How to connect an iPhone or iPad to a TV or a computer monitor

How to connect an iPhone or iPad to a TV or a computer monitor
There are moments when the screen on an iPhone or iPad just isn't big enough – when you want to show off your photos to your friends, when you want to enjoy a movie to the fullest, or when you want to do a presentation in front of your colleagues, to give a few examples. At the same time, we're often near a bigger screen, such as the one on a TV or your computer's monitor. The solution? Hook up your iPhone or iPad to the larger display, of course!

Now, recent big news in tech is that Apple will be partnering up with big-name TV makers like Sony and Samsung to bring the AirPlay protocol to their new television sets. This will make it extremely easy to stream content from your iPhone or iPad to the TV... if the latter is a 2018 or 2019 model. What if you want to connect to an older model or a computer monitor? Well, here are your options:

Method 1: Using Apple's official Lightning to HDMI adapter

First, the good news: iPhones and iPads have video output capabilities and mirroring support baked right into them. As for the bad news, taking advantage of these capabilities requires the purchase of additional hardware, such as the special Lightning to HDMI adapter from Apple. These retail for $49 apiece, which is quite a lot, especially when you take into account that an HDMI cable is not included. You have to either buy one separately or borrow the cable used with your receiver, set-top box, or video game console. Note that if you have the newest iPad Pro, you will actually need a USB Type-C to HDMI adapter, since Apple's latest slates don't have the proprietary Lightning connector. These are also $49 apiece.

Using a Lightning to HDMI adapter to bring your media to the big screen has a number of downsides. First and foremost, the connection is wired instead of wireless. Sure, you're not consuming any of your Wi-Fi's bandwidth, but you'll likely miss the convenience of flipping through movies from the comfort of your couch. Furthermore, there are some complaints about resolution inconsistencies and softer images when using a cable to connect your iDevice to a bigger screen.

But if you choose to go with this method anyway, just go ahead and hook up your adapter to your device. Use an HDMI cable to connect your iPhone or iPad to your TV via the adapter. Make sure you've switched your TV to the input where your phone or tablet is connected. Within seconds, your device will automatically start sending video and audio data to your TV. Note that the image projected on your TV's screen will be slightly delayed. This lag is caused by the adapter converting the signal and is not a malfunction.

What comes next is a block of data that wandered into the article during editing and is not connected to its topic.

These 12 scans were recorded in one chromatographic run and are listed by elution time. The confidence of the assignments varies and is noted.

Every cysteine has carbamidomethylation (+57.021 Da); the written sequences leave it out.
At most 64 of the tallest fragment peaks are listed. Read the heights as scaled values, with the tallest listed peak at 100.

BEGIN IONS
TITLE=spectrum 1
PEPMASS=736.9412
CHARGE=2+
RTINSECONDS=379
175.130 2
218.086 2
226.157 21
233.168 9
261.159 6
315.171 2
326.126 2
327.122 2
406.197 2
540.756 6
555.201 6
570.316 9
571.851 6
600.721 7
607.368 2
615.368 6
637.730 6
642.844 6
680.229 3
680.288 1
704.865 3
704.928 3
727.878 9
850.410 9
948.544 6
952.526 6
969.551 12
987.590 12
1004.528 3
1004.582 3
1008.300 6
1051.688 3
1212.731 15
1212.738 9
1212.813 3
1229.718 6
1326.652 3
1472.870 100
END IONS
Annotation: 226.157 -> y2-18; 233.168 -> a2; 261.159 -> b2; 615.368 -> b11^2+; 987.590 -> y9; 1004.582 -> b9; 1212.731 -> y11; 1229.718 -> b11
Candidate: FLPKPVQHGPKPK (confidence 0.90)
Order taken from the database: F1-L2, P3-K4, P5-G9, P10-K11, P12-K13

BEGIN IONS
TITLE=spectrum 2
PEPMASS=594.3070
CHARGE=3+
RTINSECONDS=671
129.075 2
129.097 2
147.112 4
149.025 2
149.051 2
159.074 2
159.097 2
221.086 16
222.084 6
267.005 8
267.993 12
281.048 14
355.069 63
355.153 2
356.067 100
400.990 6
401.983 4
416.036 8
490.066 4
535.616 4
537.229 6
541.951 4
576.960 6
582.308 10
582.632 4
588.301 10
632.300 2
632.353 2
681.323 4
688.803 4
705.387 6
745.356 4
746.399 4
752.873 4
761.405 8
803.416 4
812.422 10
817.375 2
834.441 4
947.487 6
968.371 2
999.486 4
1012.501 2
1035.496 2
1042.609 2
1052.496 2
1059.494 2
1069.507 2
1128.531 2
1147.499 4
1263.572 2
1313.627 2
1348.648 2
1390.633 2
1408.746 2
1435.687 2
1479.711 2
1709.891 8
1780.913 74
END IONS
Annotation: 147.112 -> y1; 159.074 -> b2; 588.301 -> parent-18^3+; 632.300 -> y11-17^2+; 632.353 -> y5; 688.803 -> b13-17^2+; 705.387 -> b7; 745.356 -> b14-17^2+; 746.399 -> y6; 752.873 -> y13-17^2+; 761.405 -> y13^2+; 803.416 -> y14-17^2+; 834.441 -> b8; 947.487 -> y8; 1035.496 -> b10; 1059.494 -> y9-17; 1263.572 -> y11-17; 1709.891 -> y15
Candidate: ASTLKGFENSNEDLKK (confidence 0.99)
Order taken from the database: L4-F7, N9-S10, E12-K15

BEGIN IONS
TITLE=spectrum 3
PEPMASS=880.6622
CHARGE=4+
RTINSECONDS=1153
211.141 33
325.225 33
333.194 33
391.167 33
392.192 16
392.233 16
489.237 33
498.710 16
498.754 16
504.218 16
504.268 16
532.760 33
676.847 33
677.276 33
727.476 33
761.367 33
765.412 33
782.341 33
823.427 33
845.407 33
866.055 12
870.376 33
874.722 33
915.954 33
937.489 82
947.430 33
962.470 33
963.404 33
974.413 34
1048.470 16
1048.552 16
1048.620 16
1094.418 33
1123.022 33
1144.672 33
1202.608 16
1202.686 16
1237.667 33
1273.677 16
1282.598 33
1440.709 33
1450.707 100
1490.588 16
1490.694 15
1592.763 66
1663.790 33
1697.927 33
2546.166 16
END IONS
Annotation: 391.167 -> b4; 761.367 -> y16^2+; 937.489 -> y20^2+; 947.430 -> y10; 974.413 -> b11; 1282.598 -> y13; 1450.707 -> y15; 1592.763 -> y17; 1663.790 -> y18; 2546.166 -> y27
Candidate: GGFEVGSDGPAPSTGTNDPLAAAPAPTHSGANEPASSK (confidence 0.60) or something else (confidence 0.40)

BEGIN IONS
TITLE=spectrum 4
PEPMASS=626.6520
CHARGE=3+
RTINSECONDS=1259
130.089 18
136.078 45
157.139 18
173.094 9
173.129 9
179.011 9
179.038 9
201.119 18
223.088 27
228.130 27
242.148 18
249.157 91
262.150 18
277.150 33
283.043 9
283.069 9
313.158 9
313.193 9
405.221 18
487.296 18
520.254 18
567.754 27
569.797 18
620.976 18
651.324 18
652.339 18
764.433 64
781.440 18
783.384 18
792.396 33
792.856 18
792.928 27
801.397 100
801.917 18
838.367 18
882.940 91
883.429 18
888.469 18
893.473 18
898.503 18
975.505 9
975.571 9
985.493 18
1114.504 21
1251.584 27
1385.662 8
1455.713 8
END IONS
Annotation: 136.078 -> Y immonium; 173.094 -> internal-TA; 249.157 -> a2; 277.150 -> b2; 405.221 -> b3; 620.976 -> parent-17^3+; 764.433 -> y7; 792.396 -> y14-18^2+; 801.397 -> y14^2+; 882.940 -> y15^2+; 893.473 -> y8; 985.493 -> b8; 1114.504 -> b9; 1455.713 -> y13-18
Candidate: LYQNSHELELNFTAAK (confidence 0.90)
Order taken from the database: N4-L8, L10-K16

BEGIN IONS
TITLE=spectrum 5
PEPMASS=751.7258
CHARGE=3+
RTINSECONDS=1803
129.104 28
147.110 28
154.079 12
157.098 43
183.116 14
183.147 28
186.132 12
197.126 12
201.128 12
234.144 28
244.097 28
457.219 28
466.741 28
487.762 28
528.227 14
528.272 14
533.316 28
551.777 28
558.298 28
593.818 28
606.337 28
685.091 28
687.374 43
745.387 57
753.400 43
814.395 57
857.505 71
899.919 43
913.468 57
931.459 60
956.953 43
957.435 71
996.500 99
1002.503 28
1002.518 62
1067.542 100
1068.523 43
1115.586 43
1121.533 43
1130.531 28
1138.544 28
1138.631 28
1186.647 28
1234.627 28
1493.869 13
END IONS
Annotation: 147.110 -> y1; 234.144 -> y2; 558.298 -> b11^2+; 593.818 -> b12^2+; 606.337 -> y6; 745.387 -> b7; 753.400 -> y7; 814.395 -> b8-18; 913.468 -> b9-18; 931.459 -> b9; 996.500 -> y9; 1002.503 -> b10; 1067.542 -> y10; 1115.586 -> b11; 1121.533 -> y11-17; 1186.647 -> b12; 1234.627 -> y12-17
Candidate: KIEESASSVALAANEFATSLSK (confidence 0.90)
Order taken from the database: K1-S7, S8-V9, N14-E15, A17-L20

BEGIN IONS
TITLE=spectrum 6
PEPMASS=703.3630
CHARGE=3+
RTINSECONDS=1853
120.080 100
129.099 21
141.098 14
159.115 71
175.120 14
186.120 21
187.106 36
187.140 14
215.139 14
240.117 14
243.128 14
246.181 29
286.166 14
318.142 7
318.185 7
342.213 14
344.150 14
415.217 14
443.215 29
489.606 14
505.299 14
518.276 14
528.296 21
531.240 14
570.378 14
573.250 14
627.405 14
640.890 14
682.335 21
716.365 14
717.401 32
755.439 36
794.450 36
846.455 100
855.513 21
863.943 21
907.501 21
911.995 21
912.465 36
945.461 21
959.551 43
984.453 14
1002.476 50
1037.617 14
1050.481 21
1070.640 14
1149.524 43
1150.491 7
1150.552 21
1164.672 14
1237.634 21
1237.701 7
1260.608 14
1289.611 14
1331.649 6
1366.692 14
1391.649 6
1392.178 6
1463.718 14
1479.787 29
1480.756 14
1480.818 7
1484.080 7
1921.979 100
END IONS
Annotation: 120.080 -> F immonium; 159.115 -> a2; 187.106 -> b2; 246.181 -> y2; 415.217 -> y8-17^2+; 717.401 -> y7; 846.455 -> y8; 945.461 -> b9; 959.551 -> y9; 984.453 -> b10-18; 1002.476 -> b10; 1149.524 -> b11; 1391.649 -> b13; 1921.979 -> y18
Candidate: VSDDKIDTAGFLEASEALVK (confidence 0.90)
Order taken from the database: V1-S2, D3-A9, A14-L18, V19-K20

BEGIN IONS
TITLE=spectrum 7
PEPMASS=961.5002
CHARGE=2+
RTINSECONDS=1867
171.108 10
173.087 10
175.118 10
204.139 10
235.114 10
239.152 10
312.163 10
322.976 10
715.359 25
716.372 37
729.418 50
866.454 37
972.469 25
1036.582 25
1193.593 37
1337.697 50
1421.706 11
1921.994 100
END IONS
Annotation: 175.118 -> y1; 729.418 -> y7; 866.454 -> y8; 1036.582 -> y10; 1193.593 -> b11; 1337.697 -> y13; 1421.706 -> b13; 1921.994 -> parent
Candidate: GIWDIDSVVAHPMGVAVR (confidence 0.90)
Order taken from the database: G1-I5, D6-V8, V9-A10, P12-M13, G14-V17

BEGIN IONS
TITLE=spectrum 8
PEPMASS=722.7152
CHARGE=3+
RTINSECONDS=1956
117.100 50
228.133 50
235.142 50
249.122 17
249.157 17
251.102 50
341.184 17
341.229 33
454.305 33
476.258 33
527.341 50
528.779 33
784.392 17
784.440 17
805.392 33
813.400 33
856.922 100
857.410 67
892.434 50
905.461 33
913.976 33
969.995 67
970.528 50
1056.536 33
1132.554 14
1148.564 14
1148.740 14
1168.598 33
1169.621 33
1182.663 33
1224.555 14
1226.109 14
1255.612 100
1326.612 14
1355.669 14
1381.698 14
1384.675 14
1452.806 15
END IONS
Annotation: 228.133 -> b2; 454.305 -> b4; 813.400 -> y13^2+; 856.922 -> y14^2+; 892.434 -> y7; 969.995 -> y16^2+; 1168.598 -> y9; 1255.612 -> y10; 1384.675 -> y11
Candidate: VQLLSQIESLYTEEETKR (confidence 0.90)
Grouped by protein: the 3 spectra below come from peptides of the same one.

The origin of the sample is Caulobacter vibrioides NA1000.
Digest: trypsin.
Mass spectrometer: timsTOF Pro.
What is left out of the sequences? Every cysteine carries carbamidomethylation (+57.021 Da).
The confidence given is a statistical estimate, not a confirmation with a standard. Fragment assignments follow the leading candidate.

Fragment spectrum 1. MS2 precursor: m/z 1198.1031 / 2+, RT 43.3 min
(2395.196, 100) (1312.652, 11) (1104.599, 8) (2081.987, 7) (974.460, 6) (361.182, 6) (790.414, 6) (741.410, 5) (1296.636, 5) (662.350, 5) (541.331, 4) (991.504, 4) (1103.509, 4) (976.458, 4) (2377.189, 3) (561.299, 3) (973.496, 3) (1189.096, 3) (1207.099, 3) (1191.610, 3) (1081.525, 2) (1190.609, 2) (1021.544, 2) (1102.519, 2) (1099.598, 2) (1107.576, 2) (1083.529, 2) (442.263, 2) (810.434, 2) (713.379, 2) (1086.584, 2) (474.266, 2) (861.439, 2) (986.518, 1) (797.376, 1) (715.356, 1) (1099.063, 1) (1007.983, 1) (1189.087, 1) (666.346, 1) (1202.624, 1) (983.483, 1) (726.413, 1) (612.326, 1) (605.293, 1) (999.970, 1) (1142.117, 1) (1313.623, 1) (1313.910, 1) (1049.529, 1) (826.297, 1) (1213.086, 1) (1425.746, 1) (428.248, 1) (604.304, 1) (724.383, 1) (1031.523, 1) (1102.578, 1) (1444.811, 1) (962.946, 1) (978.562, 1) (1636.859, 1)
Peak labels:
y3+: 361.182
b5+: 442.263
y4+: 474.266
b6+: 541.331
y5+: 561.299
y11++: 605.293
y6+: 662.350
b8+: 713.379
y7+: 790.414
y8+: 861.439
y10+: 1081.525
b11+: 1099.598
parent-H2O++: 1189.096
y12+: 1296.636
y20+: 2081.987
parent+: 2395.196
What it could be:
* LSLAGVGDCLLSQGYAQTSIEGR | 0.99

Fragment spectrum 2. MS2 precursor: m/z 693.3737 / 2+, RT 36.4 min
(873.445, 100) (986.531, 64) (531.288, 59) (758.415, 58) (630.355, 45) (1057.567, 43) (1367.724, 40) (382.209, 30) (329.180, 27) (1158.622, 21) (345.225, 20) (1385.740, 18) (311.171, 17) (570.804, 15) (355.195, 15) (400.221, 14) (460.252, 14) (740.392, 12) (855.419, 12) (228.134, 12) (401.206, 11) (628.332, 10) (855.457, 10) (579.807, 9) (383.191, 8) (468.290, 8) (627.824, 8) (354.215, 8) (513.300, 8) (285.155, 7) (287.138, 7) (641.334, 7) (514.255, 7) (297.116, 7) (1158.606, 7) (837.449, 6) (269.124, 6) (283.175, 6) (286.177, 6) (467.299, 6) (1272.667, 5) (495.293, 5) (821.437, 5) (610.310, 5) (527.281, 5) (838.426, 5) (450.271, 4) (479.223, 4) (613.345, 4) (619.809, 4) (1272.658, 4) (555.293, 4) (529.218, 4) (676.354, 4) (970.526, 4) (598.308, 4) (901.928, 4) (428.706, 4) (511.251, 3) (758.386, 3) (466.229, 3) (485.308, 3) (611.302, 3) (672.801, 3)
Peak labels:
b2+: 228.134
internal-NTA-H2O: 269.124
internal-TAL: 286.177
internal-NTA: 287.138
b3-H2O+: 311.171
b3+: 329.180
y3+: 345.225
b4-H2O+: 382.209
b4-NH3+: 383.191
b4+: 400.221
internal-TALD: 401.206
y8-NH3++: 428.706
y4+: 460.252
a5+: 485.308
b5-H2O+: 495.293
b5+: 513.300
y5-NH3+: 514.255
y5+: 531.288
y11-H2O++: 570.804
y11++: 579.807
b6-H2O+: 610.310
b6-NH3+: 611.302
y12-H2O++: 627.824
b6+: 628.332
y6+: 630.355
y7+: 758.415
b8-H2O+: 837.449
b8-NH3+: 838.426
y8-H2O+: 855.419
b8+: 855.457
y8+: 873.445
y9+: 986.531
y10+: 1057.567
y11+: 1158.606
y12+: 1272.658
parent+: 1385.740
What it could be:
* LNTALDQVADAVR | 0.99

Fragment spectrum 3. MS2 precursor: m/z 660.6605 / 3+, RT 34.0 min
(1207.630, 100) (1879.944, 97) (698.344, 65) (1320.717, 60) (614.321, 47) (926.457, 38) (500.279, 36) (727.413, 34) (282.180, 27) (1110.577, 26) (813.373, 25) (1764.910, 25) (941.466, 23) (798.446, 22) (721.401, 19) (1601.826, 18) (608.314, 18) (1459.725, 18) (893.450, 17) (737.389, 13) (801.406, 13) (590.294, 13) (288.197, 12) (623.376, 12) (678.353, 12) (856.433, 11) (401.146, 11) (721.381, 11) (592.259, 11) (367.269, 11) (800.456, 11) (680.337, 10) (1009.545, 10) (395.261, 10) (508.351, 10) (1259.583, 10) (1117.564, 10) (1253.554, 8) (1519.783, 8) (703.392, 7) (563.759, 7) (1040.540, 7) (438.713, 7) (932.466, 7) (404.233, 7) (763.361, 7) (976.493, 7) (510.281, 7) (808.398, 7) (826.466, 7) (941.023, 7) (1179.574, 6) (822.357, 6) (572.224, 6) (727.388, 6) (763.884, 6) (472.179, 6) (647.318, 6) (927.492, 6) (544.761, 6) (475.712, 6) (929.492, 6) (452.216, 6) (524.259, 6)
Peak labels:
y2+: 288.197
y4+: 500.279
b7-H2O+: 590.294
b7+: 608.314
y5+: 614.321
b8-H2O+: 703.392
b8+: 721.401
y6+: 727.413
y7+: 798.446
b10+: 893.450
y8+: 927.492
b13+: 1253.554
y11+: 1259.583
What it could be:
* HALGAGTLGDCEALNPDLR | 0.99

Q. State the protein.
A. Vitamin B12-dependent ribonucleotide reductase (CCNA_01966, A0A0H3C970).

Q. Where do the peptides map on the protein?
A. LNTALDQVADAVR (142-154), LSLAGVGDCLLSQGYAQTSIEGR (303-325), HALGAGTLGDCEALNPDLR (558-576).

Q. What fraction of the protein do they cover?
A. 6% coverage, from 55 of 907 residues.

Apple's adapter also lets you connect your iPhone or iPad to a computer monitor with HDMI input. And if using HDMI is not possible for whatever reason, Apple is offering a Lightning to VGA adapter ($49) as well. It is compatible with the great majority of TVs and computer monitors, but it can't transmit any audio.

  • The Lightning Digital AV Adapter is available on the Apple Store and at major retail stores.

Method 2: Using Apple TV and AirPlay

You've heard of the Apple TV, haven't you? It is Apple's $149 set-top box that lets you enjoy movies and music on your TV's big screen. Also, it comes with this cool feature called AirPlay. With its help, you can mirror the screen of your iPhone or iPad right onto your TV's display – wirelessly, over your home's Wi-Fi network. 

Enabling AirPlay mirroring over Apple TV is a pretty straightforward process. You just have to make sure that both your iDevice and your Apple TV are connected to the same Wi-Fi network. Once that's taken care of, an AirPlay icon will show up in your Control Center. Tap it, select the Apple TV and enable mirroring. Voilà! Your device's screen will now show up on your TV.

As we previously mentioned, AirPlay 2 is in the works and will be compatible with the latest smart TVs by Sony, Samsung, LG, and other large manufacturers. But yeah, you need a model that's from 2018 or newer.

As the case is with the HDMI adapter, there might be a slight lag between what's shown on your phone or tablet and your TV, but it shouldn't be as prominent.

  • Apple TV is available on the Apple Store and at major retail stores.

Method 3: Using Reflector or other software

So, let's say that you want to enjoy using your iPhone or iPad onto a larger screen, such as the one on your computer, but neither of the aforementioned methods suits your needs or budget. Well, there's a third option – download a 3rd party app, which helps your iPhone and your PC to communicate.

We found Reflector 3 to be great for our needs. In a nutshell, they turn a computer, be it a Mac or a PC, into an AirPlay receiver. The software works wirelessly, over Wi-Fi, or via USB, in case your computer does not have a Wi-Fi adapter. Overall, it is a pretty cool solution, only costs $15 for the full software, and does have a free trial version for up to 7 days after you install it.

Using it to play large video files over Wi-Fi is not ideal, due to some lag and frame skips, but it's a great way to share pictures from your latest trip on the big screen.